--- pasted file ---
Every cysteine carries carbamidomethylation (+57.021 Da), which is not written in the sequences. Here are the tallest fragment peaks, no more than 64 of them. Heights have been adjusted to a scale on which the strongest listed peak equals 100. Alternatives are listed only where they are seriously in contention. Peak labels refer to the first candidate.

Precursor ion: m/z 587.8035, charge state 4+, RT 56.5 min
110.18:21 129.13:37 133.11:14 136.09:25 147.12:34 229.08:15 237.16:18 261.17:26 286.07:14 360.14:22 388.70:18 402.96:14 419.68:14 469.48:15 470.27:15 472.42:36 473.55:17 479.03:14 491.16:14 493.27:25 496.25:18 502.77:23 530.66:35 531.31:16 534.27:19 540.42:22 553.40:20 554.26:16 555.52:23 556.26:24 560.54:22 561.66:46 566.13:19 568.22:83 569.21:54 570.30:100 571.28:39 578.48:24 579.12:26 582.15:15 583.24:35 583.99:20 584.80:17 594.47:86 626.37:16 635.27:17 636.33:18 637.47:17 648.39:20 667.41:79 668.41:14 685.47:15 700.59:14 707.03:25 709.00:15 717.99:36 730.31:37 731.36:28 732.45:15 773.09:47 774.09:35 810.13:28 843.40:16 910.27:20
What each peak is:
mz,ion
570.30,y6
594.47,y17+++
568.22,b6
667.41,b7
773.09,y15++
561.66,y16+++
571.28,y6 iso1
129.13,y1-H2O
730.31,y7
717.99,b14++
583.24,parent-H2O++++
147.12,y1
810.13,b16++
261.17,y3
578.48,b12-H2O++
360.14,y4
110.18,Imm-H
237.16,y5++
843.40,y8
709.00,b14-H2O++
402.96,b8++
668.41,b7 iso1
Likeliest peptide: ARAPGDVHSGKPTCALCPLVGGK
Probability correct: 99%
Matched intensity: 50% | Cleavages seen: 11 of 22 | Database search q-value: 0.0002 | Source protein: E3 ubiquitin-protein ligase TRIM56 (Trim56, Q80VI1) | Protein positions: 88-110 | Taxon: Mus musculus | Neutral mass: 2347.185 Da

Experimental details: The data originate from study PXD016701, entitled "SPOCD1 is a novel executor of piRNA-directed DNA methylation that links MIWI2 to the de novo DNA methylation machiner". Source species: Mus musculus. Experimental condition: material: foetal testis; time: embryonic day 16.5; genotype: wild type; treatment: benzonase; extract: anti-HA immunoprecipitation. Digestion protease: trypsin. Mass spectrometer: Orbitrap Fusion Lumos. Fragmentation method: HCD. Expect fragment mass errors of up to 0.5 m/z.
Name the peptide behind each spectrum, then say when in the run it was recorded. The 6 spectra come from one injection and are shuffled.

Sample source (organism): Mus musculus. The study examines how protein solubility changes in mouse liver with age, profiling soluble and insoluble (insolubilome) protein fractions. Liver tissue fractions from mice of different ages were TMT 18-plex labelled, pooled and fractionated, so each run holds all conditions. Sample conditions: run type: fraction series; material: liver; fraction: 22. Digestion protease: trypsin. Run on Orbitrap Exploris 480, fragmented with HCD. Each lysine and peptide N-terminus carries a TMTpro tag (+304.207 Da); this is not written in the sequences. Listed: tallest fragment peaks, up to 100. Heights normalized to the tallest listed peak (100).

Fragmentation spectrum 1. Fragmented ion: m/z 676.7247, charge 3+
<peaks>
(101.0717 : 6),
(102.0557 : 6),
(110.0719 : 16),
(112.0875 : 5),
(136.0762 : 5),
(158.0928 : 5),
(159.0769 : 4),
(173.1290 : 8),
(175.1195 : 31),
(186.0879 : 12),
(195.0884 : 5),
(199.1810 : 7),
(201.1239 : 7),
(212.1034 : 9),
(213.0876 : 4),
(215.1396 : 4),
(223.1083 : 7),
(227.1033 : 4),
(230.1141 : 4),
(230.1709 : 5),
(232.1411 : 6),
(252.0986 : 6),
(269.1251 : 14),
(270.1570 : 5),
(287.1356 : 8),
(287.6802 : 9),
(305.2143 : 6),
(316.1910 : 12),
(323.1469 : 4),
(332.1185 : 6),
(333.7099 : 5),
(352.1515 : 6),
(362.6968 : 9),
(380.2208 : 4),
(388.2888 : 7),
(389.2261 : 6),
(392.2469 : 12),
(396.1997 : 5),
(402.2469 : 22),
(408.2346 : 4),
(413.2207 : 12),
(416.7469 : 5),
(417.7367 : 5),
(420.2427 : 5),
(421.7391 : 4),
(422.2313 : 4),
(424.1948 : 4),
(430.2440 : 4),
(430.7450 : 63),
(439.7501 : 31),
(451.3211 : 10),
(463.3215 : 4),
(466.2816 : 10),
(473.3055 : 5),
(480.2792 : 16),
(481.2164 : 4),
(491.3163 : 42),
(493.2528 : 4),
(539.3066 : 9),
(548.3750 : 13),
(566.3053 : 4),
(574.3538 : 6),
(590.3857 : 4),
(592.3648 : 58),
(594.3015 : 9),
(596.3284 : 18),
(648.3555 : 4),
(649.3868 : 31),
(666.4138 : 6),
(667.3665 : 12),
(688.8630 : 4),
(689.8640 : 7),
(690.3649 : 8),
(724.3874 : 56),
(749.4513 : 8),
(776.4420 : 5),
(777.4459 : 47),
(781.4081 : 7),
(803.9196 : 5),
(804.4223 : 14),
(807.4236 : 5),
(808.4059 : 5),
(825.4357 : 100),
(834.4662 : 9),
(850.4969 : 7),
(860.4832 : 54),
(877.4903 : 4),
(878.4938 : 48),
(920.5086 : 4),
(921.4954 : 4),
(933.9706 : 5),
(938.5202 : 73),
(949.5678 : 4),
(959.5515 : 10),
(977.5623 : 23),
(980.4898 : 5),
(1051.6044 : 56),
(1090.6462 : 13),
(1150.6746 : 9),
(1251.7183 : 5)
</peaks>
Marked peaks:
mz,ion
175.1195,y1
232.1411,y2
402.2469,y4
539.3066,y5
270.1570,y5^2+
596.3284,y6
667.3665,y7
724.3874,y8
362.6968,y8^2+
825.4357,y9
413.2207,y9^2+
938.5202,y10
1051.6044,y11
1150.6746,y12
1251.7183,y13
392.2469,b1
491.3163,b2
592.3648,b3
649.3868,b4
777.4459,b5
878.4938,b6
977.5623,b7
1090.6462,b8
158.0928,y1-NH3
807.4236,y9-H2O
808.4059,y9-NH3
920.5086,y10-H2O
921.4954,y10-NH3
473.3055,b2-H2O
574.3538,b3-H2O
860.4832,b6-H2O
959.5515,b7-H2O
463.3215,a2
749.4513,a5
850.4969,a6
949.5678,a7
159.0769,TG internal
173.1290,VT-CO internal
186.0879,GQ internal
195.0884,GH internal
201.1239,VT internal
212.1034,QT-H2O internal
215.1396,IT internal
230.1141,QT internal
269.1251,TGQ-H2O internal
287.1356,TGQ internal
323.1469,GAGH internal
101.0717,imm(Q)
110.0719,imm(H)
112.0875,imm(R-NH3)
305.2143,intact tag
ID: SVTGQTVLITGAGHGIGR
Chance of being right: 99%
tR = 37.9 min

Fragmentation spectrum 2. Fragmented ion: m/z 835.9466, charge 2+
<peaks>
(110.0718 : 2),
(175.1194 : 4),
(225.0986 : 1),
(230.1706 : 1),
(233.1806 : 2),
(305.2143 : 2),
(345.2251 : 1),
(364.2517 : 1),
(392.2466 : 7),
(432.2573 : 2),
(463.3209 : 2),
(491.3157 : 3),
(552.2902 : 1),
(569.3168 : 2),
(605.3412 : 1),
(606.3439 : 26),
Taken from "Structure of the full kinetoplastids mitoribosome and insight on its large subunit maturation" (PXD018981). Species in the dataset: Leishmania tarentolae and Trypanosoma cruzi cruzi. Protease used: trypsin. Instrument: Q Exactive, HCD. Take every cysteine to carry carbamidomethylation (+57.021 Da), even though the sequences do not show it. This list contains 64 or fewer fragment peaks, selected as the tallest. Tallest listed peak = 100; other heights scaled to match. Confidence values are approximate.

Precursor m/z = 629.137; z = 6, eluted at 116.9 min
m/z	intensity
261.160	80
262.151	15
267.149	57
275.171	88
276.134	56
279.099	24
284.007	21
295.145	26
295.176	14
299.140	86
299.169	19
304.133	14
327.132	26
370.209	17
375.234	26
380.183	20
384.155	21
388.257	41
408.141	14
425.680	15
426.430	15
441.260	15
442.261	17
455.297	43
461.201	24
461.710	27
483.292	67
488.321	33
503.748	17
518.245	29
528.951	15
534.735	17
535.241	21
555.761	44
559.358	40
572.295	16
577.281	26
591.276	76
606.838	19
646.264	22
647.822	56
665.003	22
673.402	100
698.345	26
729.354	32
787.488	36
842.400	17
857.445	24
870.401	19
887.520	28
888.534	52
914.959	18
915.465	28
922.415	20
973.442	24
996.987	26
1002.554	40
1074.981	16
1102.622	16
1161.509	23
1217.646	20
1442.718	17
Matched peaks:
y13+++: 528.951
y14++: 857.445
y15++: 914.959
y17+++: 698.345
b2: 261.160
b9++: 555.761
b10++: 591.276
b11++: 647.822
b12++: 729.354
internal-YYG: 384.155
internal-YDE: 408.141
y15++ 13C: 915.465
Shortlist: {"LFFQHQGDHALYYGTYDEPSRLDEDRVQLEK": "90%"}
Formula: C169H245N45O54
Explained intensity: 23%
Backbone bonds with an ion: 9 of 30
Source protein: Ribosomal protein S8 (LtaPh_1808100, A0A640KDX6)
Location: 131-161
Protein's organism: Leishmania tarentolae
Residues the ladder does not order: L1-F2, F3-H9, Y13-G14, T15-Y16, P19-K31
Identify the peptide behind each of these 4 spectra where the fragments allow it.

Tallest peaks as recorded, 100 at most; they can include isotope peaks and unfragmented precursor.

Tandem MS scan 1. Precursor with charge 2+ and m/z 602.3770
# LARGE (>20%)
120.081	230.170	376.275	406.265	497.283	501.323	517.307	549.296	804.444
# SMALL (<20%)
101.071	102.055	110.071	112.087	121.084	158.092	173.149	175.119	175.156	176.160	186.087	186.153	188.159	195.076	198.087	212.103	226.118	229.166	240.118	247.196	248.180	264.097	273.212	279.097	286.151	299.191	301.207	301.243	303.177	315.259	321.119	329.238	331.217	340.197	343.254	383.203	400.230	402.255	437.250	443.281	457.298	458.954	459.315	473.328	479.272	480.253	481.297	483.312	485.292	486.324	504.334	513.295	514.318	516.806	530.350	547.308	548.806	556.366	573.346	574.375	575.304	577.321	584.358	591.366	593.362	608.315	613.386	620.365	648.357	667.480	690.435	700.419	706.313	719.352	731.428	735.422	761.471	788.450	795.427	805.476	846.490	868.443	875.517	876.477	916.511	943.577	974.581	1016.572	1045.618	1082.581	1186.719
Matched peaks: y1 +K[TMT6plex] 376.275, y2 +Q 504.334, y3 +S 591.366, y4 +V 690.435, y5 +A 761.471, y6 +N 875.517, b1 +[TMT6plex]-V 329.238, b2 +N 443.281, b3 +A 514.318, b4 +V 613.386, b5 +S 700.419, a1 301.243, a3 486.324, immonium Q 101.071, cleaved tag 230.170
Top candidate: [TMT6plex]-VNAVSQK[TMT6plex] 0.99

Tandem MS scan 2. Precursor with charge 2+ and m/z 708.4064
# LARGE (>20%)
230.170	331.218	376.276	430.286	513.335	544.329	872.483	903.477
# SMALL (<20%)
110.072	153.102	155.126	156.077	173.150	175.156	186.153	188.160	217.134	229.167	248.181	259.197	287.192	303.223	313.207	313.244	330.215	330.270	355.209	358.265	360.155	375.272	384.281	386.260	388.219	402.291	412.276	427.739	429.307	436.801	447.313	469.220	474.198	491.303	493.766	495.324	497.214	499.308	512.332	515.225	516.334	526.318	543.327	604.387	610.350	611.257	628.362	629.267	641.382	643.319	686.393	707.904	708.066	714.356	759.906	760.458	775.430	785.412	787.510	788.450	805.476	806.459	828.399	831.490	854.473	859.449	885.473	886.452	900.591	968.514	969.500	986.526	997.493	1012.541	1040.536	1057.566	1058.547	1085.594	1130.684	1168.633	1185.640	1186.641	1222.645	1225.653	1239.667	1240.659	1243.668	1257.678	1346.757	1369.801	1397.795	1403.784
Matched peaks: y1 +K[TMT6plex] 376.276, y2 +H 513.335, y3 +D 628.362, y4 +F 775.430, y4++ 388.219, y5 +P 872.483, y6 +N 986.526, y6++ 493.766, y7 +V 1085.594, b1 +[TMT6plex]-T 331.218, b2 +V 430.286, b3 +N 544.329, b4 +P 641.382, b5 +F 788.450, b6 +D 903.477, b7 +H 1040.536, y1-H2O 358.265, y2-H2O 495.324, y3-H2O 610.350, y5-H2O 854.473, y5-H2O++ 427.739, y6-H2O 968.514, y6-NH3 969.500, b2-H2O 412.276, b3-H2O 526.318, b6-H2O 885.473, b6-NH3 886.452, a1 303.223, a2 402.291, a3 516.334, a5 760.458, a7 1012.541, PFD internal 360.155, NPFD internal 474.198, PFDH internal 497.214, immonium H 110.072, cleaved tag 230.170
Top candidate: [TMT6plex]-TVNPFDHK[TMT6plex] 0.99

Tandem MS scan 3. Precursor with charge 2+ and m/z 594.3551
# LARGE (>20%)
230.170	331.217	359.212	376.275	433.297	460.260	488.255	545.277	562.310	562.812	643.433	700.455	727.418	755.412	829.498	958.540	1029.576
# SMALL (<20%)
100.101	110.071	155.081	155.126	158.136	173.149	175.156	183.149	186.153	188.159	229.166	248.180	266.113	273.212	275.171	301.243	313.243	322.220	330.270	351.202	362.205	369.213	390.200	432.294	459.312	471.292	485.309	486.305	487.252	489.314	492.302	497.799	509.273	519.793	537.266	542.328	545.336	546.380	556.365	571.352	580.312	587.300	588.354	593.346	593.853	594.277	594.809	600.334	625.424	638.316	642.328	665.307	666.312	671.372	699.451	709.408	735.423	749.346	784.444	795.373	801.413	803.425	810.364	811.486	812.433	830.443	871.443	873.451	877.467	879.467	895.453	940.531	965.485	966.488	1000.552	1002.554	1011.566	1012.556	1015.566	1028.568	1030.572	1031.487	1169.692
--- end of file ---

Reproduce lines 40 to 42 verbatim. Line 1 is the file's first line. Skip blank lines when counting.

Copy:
(136.0762 : 5),
(158.0928 : 5),
(159.0769 : 4),